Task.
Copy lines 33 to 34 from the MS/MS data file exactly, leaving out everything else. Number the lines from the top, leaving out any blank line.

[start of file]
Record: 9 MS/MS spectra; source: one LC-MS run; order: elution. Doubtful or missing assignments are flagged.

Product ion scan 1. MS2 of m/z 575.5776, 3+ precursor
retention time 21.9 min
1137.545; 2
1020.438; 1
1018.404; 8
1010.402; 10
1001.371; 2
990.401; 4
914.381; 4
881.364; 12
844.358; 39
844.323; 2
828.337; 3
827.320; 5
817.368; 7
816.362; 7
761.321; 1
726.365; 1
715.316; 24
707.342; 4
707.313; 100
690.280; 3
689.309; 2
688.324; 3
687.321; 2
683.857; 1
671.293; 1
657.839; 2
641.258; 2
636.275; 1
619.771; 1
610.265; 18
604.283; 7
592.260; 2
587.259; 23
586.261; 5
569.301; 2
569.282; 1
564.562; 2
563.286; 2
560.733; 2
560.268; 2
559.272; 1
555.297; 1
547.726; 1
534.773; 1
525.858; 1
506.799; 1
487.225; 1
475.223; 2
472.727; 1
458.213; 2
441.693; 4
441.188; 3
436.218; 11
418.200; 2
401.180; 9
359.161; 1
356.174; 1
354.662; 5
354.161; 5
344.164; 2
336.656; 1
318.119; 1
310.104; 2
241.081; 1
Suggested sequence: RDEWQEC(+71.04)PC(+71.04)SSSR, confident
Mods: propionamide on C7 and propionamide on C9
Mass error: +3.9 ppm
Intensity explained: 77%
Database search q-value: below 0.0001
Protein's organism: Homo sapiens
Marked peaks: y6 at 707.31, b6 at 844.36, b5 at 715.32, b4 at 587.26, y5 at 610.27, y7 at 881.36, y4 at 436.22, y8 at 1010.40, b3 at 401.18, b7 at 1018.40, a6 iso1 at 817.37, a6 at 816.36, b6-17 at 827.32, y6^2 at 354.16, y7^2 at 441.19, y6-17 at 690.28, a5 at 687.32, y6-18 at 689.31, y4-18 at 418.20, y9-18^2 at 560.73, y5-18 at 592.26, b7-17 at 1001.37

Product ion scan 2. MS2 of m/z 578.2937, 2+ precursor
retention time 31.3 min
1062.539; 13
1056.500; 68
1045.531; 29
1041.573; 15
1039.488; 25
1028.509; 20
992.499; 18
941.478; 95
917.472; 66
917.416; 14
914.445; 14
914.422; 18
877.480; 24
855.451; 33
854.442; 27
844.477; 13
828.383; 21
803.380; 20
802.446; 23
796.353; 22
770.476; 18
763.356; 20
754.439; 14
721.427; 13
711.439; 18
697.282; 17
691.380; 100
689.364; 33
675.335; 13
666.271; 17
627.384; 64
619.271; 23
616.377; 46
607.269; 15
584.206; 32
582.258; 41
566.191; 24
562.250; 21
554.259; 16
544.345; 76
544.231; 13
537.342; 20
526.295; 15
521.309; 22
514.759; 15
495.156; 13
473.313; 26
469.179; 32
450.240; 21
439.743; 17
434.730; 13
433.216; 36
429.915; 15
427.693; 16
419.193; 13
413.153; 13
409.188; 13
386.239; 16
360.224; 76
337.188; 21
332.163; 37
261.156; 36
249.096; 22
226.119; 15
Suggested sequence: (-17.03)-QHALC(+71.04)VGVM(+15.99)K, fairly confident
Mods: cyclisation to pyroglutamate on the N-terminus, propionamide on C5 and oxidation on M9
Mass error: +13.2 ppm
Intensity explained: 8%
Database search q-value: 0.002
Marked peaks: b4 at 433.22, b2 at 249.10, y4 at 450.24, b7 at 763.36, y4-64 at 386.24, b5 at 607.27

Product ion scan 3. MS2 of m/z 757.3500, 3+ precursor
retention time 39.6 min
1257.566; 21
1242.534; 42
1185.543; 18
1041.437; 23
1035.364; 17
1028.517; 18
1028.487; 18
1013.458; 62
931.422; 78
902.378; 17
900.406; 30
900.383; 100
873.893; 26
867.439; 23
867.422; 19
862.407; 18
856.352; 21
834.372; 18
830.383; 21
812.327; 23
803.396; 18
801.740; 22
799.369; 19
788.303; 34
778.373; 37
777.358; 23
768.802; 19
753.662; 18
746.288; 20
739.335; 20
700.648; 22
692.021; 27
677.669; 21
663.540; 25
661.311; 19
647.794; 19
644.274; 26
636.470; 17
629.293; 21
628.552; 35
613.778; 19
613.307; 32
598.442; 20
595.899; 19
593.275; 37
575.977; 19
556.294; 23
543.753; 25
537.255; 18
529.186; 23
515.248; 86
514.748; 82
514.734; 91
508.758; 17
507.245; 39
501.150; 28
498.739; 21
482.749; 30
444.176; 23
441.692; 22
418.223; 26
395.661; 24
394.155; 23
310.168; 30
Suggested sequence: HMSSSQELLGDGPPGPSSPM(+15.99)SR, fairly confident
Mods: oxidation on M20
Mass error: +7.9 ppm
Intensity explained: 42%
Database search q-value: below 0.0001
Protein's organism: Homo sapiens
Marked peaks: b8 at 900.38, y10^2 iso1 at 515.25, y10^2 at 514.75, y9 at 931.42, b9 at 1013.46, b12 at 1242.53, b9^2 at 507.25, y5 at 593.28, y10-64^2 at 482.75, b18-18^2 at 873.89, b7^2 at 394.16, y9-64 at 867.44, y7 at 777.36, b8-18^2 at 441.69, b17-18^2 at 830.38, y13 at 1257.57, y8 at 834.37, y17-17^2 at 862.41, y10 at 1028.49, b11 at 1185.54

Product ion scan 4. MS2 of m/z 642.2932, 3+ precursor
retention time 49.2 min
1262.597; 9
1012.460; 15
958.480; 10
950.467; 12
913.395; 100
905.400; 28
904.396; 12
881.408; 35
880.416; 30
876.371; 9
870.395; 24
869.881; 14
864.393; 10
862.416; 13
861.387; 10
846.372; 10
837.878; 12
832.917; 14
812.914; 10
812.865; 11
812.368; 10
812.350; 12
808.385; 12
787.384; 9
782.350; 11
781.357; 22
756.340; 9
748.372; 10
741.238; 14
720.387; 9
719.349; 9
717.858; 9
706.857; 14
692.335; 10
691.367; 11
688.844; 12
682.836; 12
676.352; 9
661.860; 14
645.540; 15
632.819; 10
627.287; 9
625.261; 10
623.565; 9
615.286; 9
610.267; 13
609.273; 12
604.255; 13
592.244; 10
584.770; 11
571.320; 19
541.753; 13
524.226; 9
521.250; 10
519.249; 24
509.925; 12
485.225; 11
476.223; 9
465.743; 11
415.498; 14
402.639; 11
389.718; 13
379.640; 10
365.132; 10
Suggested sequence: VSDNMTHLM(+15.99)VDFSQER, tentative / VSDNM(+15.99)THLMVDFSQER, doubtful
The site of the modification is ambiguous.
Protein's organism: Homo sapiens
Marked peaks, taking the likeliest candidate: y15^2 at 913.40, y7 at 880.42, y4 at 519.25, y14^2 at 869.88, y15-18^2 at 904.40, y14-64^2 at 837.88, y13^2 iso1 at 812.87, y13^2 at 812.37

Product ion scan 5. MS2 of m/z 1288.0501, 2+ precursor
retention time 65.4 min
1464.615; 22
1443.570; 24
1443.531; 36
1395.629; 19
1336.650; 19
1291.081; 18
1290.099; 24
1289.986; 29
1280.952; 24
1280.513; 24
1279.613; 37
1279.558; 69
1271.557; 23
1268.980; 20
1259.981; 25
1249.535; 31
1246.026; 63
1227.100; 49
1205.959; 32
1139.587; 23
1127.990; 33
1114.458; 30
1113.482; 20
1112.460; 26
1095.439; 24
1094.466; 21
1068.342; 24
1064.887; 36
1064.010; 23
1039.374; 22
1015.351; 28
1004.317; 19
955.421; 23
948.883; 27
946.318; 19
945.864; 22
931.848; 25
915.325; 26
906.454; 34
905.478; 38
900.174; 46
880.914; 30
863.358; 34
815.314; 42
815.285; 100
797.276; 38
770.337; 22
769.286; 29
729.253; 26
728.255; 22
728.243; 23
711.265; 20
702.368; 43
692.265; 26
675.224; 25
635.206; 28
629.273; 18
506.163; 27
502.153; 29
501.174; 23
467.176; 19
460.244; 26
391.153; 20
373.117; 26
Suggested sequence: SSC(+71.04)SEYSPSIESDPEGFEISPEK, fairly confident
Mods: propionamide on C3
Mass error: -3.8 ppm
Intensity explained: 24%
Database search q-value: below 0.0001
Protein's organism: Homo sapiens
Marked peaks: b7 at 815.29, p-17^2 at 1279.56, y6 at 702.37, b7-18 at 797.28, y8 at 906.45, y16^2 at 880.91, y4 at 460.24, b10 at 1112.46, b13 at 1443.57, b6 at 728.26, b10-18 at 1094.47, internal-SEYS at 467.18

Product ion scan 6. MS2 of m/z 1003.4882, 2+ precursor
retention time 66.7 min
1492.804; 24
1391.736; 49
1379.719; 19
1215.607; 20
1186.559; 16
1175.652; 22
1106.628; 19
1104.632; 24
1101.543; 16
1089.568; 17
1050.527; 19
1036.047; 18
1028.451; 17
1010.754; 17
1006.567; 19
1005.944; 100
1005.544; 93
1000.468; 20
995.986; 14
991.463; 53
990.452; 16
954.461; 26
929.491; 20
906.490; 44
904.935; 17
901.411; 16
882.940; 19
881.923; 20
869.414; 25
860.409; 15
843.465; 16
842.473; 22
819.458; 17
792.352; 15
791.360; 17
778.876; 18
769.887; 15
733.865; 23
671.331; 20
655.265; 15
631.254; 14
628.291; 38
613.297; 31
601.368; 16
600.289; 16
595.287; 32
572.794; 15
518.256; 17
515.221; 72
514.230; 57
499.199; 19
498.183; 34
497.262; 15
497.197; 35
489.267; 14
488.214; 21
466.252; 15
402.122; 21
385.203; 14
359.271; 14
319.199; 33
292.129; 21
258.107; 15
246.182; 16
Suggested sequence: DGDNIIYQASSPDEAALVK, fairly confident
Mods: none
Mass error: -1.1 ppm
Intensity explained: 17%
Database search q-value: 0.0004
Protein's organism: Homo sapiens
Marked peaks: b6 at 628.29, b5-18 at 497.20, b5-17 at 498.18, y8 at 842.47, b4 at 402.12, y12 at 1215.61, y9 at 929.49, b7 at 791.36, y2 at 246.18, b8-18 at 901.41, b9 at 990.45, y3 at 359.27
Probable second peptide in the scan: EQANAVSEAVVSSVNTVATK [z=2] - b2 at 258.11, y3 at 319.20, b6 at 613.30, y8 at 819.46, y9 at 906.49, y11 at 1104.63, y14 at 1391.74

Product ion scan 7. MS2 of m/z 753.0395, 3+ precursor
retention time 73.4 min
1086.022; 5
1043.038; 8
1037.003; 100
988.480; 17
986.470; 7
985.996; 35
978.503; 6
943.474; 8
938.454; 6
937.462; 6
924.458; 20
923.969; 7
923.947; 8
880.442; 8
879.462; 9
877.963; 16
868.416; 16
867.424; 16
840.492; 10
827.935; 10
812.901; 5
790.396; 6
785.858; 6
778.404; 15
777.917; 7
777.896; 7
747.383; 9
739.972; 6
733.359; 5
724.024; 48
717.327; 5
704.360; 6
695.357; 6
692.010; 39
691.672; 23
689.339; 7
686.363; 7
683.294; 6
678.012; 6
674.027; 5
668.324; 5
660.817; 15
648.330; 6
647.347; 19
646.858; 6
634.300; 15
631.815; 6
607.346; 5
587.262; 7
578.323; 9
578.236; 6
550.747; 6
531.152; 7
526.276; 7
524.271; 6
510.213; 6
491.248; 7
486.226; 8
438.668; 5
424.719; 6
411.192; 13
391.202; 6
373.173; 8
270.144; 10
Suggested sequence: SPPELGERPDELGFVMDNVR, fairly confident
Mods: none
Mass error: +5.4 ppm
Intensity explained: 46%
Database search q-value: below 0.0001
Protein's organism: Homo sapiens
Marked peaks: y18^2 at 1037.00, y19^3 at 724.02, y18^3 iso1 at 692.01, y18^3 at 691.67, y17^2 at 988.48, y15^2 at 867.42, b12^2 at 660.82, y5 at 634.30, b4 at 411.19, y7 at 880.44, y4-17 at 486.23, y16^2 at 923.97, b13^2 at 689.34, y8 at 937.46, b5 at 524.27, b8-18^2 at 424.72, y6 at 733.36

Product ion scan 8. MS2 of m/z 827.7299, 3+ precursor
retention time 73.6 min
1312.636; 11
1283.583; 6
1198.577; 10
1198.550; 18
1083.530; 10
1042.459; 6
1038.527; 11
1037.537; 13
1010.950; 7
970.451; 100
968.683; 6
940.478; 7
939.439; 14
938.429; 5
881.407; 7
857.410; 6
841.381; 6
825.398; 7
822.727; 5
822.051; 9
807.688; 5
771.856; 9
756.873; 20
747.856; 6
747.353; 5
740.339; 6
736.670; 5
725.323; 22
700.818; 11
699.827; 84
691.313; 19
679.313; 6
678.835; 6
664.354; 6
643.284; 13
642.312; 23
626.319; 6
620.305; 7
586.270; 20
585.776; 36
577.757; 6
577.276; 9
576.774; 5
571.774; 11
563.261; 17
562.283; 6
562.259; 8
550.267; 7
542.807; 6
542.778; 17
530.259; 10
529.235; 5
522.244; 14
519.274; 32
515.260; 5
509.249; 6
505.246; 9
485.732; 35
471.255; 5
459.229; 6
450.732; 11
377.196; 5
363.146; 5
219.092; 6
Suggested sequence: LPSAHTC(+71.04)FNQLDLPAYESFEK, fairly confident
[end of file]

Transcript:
610.265; 18
604.283; 7